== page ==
(Reuters) - Facebook Inc’s operations chief Sheryl Sandberg said on Monday the world’s largest social network had no plans to lift its block on the accounts of U.S. President Donald Trump, as the company clamped down on a phrase that has become a rallying cry for the president’s supporters.
Sandberg, speaking during the Reuters Next conference, said she was glad that Facebook had frozen Trump’s accounts, which came as tech giants scrambled to crack down on his baseless claims about fraud in the U.S. presidential election amid riots in Washington last week.
Hours later, the company banned the phrase “stop the steal” altogether, citing use of the term to organize events contesting the outcome of the U.S. presidential election that have a propensity for violence.
If Trump wanted to appeal the removal of his content, that could happen through the company’s new Oversight Board, she added. Facebook said Trump could not appeal the actual suspension through the board.
“This shows the president is not above the policies we have,” Sandberg said, speaking with Reuters Breakingviews columnist Gina Chon.
Facebook executives have long taken a light touch to policing speech posted by politicians, maintaining that people have a right to see statements from their leaders.
The company backed down somewhat on that position and started applying labels to the president’s posts after facing a backlash this summer, including an advertiser boycott, when it declined to act against Trump’s incendiary rhetoric around anti-racism protests throughout the United States.
It reversed course and banned Trump indefinitely following last week’s riots, which culminated in the storming of the U.S. Capitol.
Facebook’s stock closed down 4% on Monday, as social networks’ moves against Trump spurred concern among investors over future regulation. Twitter, which permanently suspended Trump, tumbled over 6% while Alphabet lost 2%.
Violent rhetoric on social media platforms including Facebook had ramped up in the weeks preceding the rallies as groups planned openly for the gatherings, according to researchers and public postings, prompting criticism of the companies for failing to take action in advance.
Sandberg acknowledged that Facebook may have missed some of those posts but said she believed the events were largely organized on other platforms.
She said the company was keeping an eye on further possible armed protests being planned for Washington, D.C. and at all 50 U.S. state capital cities in the run-up to President-elect Joe Biden’s inauguration on Jan. 20, which has prompted an FBI warning.
Asked why Facebook had not taken comparable action against other leaders like Brazilian President Jair Bolsonaro and President Rodrigo Duterte in the Philippines, who likewise have been accused of inciting violence online, Sandberg said the company’s policies would apply globally.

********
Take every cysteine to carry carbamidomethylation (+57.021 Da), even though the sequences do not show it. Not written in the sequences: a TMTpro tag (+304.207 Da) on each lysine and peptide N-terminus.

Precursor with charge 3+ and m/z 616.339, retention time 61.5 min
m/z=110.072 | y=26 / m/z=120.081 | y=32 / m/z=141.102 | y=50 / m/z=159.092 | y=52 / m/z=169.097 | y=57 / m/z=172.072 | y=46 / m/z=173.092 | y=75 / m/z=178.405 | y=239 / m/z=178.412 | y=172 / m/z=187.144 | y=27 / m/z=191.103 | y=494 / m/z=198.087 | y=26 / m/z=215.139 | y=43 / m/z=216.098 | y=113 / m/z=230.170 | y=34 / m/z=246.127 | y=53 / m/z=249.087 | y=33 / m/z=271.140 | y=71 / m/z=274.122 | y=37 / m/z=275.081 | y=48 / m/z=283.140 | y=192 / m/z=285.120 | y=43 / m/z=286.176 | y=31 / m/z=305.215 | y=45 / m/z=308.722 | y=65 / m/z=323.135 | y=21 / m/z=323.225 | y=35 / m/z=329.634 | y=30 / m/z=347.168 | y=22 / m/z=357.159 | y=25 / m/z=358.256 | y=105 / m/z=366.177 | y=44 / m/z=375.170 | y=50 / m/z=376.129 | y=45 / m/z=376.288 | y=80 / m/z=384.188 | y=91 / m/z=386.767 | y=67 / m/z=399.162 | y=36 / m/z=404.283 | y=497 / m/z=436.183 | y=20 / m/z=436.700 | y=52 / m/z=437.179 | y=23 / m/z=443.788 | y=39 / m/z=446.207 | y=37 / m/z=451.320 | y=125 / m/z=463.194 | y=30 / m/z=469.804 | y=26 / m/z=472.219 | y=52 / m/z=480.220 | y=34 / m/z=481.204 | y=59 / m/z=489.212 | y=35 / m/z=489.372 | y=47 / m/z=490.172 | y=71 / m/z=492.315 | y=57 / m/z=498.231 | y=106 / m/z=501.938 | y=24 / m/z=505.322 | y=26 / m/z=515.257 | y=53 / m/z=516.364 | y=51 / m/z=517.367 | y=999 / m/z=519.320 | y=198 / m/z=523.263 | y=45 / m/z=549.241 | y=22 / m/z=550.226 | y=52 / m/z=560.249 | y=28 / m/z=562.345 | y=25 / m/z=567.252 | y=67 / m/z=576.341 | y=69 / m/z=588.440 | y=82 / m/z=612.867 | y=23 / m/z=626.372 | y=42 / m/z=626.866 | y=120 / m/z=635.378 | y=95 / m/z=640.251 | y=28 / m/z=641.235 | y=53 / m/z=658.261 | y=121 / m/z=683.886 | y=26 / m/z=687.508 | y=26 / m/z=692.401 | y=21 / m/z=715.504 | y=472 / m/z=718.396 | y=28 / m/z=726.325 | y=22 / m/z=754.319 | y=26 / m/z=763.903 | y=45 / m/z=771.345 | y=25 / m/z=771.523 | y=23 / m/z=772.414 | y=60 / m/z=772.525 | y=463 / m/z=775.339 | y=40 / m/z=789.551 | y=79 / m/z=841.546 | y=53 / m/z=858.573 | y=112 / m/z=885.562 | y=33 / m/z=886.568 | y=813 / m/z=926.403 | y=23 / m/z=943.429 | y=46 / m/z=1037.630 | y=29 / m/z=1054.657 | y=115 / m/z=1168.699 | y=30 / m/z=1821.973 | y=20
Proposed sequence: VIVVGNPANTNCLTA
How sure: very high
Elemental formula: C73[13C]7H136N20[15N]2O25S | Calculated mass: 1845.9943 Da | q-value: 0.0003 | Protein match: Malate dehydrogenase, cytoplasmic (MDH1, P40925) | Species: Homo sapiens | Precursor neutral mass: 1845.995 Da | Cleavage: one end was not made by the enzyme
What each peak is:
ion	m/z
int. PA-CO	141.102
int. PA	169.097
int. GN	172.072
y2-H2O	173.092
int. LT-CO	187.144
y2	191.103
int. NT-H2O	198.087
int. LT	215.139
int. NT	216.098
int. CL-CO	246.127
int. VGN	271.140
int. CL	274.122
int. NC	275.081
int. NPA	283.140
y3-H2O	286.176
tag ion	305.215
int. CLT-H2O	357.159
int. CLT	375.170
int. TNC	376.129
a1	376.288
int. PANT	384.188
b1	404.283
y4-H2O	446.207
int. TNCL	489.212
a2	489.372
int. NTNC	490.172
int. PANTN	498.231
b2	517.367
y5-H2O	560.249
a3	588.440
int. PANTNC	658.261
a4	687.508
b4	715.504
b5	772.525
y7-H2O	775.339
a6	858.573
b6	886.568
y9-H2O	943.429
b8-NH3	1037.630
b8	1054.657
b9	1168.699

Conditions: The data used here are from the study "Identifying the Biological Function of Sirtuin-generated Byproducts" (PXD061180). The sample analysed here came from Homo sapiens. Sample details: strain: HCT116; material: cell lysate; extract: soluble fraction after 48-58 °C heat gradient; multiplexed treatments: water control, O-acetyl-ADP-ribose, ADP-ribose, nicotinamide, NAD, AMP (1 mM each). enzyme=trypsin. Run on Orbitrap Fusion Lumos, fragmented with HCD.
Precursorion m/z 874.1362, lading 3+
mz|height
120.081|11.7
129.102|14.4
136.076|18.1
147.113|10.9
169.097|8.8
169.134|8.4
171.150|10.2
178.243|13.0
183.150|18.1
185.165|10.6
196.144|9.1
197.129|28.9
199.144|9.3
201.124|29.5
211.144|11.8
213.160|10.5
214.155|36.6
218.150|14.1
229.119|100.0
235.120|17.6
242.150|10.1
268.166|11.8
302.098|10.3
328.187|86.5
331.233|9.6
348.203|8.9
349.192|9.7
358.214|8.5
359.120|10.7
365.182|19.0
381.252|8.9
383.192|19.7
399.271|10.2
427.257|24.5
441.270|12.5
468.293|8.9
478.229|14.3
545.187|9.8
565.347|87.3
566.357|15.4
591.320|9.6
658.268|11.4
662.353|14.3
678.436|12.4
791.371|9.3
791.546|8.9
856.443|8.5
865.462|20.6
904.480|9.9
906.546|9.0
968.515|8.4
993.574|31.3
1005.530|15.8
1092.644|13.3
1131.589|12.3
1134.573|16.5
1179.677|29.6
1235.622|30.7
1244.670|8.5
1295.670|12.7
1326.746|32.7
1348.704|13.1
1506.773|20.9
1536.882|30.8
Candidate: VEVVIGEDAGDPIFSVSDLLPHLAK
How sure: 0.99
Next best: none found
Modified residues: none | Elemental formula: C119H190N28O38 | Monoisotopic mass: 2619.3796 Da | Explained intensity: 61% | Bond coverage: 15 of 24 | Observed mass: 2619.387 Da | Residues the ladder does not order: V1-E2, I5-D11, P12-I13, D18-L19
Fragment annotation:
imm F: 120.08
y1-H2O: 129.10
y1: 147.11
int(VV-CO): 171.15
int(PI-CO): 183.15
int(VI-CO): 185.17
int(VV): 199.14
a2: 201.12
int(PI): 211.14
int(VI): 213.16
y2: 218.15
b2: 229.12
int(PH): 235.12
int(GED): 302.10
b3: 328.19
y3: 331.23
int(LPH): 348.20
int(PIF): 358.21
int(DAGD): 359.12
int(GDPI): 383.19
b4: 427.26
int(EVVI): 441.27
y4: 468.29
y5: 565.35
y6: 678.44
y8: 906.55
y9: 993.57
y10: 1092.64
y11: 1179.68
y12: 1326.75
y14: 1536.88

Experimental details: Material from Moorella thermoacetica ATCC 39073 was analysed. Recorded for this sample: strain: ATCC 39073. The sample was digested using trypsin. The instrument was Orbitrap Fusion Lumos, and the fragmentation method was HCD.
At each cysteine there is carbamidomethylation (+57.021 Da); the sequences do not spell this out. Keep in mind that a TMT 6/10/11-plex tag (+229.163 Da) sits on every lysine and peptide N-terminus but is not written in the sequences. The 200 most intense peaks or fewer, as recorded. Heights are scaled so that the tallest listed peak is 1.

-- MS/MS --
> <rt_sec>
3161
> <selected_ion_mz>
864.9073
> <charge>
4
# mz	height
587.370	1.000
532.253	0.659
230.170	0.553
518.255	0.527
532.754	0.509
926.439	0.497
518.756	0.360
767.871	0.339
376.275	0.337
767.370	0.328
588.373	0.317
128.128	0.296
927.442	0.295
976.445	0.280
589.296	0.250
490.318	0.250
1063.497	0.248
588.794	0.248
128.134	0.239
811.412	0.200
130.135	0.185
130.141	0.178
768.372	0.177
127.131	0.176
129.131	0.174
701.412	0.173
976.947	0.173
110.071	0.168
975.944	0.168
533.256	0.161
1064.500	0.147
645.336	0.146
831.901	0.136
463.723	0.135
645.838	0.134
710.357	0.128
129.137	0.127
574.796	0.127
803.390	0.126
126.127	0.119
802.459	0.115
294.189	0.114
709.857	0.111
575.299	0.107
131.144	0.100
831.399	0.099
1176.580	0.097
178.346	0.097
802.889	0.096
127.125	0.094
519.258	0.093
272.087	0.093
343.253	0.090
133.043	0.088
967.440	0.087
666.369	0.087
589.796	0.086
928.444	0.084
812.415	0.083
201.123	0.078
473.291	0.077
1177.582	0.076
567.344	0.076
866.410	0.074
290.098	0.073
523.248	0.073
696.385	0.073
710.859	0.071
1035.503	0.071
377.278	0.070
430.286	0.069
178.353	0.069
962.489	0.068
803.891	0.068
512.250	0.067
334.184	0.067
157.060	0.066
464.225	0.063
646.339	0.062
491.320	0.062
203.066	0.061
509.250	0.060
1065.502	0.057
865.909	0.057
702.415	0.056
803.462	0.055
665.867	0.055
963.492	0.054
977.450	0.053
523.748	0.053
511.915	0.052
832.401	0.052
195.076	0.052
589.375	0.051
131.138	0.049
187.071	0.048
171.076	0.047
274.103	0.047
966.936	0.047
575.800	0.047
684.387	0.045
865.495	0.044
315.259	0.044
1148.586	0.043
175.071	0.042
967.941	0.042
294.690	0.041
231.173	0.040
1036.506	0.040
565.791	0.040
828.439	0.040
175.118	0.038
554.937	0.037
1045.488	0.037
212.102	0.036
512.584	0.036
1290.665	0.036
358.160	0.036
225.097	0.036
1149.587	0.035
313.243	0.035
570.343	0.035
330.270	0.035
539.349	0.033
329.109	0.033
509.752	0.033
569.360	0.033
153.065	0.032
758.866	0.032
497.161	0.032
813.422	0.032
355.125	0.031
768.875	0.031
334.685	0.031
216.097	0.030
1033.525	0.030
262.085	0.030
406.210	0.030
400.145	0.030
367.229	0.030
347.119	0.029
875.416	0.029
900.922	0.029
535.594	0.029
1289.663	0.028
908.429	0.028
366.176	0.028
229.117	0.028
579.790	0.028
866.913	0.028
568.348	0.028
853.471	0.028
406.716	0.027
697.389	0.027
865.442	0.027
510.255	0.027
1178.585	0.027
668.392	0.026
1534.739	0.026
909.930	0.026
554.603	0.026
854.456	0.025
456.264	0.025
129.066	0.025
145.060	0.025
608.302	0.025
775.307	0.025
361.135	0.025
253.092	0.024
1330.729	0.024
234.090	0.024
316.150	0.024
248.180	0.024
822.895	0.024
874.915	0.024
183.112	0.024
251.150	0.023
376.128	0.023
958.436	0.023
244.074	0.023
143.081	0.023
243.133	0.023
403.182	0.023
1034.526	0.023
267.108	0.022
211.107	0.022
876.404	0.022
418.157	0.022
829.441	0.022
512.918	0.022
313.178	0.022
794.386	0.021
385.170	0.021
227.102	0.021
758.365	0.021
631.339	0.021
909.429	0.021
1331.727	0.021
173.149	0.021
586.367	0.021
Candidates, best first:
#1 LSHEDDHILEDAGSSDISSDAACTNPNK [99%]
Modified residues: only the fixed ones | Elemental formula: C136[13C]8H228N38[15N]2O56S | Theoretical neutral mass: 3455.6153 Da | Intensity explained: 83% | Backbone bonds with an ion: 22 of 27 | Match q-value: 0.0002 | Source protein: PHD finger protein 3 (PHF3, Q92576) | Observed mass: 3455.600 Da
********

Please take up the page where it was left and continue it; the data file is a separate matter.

Sandberg has played a less prominent public role at Facebook in the past year, even as CEO Mark Zuckerberg has thrown himself into the public sphere with a series of livestreamed chats and multiple sessions testifying before Congress.
The two have also faced questions about their future at Facebook following the mid-year return of Chief Product Officer Chris Cox, who had left the year prior citing vague differences over the company’s direction.
Asked about the future for herself and Zuckerberg at Facebook, Sandberg said both were staying put in their current roles.
“I’m staying,” she said, adding that she and Zuckerberg “feel we have a real responsibility to fix the systems that didn’t work before to protect our service and to make sure great things can happen,” Sandberg added.
Sandberg also denied reports that she had been sidelined as Zuckerberg took a more active role in content policy and government relations, her traditional areas of responsibility.
“People love headlines about corporate drama, and I think it’s fair to say they particularly love headlines about sidelining women. But I just feel tremendously lucky to have this job because there is so much good,” she said.
Sandberg said regulatory pressure on U.S. tech companies around antitrust issues was “very real,” cautioning similar scrutiny two decades ago was a “major distraction” for Microsoft Corp and caused it to miss the next phase of technology development.
“We know that history, and we have to both work on these serious issues, work with the government, work on reforming the rules that govern us - which need to be reformed - and keep innovating,” she said.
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Reporting by Elizabeth Culliford and Katie Paul; Editing by Lisa Shumaker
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